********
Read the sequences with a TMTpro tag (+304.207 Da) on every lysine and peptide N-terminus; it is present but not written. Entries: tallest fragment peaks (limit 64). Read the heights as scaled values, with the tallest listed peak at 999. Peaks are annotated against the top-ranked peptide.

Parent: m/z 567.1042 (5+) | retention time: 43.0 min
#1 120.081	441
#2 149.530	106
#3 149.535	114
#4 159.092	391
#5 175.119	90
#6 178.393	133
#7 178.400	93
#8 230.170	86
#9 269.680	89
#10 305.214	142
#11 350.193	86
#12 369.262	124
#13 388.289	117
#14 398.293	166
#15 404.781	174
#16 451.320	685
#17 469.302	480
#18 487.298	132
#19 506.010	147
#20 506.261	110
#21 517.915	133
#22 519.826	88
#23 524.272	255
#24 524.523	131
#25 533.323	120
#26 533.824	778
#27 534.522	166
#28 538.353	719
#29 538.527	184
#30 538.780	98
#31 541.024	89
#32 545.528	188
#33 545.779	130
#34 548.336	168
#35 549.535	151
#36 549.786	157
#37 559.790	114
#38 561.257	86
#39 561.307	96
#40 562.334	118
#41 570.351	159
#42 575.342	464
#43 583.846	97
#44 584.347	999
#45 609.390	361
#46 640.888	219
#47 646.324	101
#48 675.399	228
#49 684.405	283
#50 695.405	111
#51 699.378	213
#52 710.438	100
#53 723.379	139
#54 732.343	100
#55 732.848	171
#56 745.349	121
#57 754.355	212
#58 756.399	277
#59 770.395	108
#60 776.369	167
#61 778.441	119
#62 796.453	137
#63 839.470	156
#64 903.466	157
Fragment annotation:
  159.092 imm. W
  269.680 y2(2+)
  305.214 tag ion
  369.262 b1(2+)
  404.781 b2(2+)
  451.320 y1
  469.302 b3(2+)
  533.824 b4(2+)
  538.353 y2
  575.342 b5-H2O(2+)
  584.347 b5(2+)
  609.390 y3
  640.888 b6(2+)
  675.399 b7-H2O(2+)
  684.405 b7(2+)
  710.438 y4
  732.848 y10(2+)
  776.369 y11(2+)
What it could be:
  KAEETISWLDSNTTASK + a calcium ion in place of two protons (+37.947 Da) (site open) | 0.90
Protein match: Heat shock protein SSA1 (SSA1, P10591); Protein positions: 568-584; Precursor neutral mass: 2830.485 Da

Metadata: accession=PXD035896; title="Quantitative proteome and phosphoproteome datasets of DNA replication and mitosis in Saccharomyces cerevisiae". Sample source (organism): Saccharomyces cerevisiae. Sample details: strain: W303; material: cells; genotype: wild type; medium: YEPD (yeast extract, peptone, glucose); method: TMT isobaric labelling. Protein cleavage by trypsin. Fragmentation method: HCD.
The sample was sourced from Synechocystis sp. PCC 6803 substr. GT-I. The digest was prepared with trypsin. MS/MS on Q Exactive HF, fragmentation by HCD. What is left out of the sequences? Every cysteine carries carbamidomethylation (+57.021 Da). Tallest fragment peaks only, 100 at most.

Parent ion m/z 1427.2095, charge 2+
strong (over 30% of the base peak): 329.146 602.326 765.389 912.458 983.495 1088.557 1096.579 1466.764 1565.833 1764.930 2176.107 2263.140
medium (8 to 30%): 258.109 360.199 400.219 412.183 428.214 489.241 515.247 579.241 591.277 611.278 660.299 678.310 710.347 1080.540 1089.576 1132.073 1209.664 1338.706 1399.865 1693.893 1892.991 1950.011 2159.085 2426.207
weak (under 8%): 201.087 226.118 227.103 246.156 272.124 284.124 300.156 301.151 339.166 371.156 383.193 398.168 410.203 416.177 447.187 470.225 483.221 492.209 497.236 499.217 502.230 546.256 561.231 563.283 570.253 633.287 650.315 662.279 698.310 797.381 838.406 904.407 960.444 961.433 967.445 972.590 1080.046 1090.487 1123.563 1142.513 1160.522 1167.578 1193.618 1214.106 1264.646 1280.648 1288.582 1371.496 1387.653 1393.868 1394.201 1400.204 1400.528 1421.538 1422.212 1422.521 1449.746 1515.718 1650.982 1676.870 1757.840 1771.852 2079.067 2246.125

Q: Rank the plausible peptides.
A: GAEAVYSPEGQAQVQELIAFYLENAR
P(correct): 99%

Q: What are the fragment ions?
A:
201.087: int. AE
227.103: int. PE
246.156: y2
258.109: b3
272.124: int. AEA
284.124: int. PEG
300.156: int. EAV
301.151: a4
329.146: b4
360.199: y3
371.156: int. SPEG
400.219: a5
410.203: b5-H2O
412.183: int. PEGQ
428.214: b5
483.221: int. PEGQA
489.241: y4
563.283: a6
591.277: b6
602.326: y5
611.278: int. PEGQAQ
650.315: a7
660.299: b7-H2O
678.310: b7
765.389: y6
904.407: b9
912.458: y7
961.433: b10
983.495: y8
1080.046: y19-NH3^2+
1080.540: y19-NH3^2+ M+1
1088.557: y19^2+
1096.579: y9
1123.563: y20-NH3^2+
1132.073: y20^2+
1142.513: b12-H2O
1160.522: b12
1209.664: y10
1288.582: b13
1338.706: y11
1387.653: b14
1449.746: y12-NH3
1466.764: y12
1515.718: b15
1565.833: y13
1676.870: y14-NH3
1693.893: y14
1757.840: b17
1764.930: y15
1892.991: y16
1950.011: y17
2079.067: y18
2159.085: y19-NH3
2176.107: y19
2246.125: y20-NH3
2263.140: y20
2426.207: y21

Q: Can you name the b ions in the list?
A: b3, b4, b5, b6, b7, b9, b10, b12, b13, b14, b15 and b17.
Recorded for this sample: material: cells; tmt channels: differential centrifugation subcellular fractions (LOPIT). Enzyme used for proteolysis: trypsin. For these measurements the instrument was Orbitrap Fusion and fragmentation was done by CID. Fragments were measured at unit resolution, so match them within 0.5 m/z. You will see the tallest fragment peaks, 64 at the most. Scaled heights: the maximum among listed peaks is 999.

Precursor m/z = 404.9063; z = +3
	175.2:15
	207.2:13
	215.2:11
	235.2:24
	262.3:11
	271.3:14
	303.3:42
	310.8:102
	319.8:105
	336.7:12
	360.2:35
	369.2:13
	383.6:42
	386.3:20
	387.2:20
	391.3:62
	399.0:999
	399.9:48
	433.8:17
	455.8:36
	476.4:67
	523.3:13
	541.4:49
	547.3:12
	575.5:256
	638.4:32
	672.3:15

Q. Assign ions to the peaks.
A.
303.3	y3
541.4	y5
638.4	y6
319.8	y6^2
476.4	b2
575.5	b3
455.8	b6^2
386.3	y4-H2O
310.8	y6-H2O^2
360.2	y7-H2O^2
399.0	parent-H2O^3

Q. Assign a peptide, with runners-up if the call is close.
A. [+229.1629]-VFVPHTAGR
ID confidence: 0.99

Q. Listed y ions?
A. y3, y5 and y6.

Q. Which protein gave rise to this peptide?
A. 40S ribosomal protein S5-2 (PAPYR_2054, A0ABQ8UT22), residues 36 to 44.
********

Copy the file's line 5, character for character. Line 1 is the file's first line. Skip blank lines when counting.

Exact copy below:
#3 149.535	114